Digital Media: The Next step in Facebook Instant Articles

It may seem as though there is a new Facebook feature almost every other week but this type of innovation is the only way they are going to reach their goal of becoming the only website you will ever need for Digital Media.

Their latest rumoured feature (in addition to the pre-existing instant articles, in-post search, instant video playing and advertising options) will be the option to turn video ads into instant articles.


 

Instant articles are now possible thanks to a mobile publishing format introduced earlier this year. According to Facebook, the feature allows news publishers to distribute articles that load and display up to 10 times faster on the iPhone and Android Facebook app than the standard mobile web browser.

Facebook explains that “Instant Articles provide a faster, Facebook-native way to distribute the content publishers already produce for their own websites.”

The feature also makes provision for ads, in that publishers can display ads in instant articles and keep 100% of the ad revenue.

Considering the fact that this feature started with 10 partners and now works with hundreds of publishers, it is safe to say that it has been well received, so it is naturally time for the next step.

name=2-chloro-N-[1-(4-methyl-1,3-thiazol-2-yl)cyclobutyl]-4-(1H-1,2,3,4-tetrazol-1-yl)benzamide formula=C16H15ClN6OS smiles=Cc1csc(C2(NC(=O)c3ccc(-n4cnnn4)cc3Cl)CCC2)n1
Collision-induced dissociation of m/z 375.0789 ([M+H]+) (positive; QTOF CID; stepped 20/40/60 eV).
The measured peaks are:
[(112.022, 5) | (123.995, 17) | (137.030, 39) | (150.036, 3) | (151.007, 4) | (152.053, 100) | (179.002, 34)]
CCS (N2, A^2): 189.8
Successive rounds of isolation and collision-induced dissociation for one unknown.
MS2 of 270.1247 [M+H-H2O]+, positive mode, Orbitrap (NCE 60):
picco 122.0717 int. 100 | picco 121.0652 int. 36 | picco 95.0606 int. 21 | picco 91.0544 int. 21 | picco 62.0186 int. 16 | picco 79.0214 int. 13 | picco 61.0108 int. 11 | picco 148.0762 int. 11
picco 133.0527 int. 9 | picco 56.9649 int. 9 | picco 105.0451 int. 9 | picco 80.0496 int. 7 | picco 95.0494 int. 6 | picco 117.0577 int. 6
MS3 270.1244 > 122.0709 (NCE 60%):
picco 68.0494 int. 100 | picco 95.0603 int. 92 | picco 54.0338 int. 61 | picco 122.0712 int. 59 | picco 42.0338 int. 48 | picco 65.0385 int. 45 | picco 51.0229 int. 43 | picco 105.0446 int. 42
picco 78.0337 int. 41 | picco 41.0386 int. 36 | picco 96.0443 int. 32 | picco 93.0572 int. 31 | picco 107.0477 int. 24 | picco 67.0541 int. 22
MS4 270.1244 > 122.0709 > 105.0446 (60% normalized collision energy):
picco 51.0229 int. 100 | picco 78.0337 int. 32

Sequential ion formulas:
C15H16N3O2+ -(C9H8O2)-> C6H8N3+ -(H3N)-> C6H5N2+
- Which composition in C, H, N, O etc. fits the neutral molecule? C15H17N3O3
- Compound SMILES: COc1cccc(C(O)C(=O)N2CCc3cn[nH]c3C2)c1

Image credit: wired.it

According to the Wall Street Journal, publishers will soon be able to add autoplay or click-to-play ads in their instant articles. This development bodes well for any digital media agency that favours rich media advertising.

This innovation could result in a number of things.

Firstly, it is highly likely that Facebook and the publishers will enjoy increased revenue generated from the potential monetization attached to such a feature.

Secondly, Facebook could achieve their dream of solidifying their role as a video platform going forward.

Thirdly, any media agency specialising in digital media advertising will, as it always does, have to adapt the approach taken with whatever digital media strategies they adopt going forward.

 

Main image credit: theverge.com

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